In the garden: Despite my lack of attention, our garden seems to be thriving, and we have had artichokes and tiny pole bean blossoms pop up in the last week. We have had steamed artichokes every night for the past few nights and hopefully in the next two weeks we will have fresh green beans for dinner.
If anyone else wants to share their weekend with us, please do so. It doesn’t have to be anything major. Maybe a particularly delicious dinner or a new yarn purchase. Whatever it may be, if it brought you joy, it’s worth sharing. Provide a link to your blog or just a quick blurb in the comments below. Whatever you prefer.
Have a good Monday, friends.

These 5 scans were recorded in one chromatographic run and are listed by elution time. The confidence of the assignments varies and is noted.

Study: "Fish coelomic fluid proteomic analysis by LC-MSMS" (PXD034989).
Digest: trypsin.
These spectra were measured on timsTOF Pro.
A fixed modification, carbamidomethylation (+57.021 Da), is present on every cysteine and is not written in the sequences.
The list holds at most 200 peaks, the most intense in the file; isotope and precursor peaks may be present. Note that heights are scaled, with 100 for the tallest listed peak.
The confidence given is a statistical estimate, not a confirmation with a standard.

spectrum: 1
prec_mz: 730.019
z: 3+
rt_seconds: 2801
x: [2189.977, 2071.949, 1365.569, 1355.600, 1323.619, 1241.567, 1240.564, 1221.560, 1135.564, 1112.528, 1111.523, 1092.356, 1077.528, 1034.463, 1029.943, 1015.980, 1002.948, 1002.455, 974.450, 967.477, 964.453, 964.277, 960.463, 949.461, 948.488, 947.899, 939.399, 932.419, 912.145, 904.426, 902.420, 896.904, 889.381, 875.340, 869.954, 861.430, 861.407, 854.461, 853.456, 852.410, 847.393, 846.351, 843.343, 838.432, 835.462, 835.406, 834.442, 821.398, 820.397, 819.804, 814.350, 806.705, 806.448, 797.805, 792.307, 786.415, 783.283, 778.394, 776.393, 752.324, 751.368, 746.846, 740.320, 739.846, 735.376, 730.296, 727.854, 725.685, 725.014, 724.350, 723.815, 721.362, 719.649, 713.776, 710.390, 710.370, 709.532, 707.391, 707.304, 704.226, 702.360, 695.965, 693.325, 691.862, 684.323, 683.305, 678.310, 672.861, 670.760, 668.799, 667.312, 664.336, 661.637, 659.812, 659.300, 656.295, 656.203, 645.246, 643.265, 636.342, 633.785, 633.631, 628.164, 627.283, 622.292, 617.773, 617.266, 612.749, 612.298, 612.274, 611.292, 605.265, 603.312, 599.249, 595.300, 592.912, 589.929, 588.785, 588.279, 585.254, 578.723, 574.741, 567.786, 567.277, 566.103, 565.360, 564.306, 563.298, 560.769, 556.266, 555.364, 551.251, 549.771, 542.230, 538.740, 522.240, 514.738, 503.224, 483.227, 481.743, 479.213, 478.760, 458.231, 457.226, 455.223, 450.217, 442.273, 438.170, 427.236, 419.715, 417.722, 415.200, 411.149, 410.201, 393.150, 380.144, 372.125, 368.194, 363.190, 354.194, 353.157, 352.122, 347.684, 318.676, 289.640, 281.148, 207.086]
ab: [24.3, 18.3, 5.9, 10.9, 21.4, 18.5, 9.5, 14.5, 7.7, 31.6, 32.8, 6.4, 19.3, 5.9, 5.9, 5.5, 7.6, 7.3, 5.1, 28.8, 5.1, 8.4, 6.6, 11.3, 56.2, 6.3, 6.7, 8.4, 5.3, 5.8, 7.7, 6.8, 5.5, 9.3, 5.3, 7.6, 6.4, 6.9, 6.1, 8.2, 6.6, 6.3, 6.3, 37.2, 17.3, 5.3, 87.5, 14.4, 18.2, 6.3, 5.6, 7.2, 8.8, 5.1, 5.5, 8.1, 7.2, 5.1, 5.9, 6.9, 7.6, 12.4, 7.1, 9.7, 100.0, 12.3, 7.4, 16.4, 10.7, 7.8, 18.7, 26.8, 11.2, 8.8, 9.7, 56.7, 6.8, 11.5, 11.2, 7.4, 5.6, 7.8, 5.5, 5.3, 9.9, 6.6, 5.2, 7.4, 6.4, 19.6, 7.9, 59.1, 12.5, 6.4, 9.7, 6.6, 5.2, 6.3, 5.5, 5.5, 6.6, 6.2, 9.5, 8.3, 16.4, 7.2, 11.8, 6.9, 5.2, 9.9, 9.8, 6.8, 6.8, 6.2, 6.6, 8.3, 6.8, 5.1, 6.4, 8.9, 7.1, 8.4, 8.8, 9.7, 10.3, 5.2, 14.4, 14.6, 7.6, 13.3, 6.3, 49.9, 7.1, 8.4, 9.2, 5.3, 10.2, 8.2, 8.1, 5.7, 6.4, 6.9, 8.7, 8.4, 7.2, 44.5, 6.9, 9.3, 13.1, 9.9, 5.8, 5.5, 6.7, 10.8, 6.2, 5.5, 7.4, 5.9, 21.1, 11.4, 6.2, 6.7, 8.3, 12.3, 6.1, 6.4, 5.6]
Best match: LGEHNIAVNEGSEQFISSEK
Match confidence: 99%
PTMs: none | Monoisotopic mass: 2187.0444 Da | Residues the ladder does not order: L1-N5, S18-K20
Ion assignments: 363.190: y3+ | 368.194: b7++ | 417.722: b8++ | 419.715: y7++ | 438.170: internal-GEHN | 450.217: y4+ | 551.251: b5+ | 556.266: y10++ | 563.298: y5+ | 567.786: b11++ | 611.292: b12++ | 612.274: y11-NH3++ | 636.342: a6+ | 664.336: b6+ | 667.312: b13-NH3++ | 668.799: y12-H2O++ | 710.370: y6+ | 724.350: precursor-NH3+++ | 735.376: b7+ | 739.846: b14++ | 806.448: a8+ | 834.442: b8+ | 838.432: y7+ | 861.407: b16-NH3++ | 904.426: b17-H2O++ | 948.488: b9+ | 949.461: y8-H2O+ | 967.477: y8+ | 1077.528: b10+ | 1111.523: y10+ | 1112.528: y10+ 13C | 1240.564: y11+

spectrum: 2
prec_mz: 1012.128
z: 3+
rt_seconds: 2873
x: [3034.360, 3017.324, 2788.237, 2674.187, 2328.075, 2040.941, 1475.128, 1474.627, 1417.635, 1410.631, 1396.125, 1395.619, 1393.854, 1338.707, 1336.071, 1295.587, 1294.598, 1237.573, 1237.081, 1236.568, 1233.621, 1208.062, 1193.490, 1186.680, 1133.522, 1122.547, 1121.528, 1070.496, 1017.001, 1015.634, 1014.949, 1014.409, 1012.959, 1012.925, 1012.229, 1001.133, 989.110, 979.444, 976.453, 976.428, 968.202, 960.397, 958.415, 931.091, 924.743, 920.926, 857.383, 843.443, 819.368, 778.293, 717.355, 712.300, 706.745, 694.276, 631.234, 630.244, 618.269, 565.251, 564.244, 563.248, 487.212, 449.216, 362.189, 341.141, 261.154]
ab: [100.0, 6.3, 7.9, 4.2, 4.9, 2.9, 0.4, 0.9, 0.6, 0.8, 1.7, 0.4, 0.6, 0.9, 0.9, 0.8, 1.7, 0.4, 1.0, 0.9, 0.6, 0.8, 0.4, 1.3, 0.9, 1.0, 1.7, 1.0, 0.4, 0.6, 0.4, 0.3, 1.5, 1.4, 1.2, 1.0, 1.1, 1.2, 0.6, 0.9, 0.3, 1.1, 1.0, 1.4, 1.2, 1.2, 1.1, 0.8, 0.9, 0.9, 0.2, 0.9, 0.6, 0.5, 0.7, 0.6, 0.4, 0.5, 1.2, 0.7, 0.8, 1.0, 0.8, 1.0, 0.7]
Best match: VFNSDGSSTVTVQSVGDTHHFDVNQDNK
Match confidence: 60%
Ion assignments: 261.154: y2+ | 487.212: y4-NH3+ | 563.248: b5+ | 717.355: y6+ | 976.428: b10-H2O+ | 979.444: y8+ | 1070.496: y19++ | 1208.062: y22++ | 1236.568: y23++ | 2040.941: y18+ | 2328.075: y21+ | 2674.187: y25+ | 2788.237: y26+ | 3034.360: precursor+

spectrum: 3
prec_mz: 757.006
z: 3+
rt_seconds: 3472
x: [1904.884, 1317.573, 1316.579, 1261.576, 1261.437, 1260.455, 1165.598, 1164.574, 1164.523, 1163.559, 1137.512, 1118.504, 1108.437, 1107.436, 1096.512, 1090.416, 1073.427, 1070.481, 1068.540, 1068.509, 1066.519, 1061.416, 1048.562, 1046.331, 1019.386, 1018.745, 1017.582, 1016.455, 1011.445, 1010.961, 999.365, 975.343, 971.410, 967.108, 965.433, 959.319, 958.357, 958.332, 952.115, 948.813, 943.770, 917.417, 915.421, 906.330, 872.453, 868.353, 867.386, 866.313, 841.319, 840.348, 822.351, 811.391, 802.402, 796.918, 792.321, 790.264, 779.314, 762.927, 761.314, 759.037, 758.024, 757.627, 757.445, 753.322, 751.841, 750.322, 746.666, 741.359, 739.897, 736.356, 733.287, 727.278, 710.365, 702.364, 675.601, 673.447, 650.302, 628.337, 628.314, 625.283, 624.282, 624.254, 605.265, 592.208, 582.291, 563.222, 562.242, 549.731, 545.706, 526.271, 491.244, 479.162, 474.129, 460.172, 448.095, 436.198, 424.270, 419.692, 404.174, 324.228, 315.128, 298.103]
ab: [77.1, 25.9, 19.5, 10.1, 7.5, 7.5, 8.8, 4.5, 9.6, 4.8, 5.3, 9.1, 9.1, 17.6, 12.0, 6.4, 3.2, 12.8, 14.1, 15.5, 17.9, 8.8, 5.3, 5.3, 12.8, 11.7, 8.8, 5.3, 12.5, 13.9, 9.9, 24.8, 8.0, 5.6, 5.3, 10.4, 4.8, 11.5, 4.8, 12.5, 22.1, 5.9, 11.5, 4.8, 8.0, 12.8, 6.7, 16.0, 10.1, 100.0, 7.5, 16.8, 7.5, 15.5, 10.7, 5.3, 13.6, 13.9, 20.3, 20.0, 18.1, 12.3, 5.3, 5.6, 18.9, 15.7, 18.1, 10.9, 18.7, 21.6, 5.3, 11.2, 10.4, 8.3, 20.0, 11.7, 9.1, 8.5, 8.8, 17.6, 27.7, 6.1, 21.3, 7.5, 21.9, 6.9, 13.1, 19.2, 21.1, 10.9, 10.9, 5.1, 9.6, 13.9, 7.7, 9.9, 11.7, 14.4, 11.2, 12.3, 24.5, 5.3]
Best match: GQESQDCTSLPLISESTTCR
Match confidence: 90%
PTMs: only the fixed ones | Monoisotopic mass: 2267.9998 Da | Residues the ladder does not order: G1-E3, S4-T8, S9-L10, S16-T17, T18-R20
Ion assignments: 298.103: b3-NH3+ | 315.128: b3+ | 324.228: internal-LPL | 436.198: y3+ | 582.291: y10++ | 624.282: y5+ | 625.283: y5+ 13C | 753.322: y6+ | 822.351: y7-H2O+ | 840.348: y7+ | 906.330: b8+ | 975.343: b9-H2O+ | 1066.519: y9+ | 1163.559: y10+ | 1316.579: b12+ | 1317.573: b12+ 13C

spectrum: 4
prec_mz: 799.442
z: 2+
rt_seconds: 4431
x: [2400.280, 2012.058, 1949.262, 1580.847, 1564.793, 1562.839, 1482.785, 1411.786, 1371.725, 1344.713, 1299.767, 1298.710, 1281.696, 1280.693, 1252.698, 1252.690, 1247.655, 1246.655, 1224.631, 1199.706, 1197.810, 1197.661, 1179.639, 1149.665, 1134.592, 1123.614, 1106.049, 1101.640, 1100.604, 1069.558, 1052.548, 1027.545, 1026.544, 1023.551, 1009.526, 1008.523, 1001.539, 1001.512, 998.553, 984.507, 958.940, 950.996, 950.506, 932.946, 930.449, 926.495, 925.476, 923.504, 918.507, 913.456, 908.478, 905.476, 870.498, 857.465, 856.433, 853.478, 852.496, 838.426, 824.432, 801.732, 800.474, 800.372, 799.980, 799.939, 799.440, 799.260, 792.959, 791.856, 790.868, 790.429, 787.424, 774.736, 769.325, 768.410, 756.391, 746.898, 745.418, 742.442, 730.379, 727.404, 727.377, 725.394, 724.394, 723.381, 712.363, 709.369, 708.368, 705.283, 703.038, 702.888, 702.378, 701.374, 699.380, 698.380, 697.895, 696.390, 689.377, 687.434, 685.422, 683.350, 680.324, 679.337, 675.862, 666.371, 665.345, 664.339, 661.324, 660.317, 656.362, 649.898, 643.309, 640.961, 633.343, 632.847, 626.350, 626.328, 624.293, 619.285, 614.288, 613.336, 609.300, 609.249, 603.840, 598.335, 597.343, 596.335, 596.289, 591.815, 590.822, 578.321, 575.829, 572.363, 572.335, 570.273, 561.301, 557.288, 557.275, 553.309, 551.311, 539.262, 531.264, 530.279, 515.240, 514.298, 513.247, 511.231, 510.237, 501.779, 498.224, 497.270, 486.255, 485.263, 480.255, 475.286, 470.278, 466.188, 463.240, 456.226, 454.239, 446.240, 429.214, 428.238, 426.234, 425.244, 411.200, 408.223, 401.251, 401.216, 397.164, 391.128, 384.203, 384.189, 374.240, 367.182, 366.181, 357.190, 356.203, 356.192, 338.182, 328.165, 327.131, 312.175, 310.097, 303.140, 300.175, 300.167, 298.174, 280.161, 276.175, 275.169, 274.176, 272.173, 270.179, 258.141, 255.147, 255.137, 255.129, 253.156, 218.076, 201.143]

Last week was our first week of “doing school.” Sam is four and I thought it was time to incorporate a (very) loose preschool program into our schedule. We are still members of our Friday co-op, and while our membership has doubled in size these past six months, many of the children Sam’s age will be attending private preschool this fall, and the younger children (ages 2-3 years) will begin participating in our co-op as opposed to just playing on the floor during “lessons” like last year. Because the majority of the children are younger, the lessons will be tailored to their level, which means that it won’t be nearly challenging enough for Sam, thus the reason for our own program “on the side,” so to speak.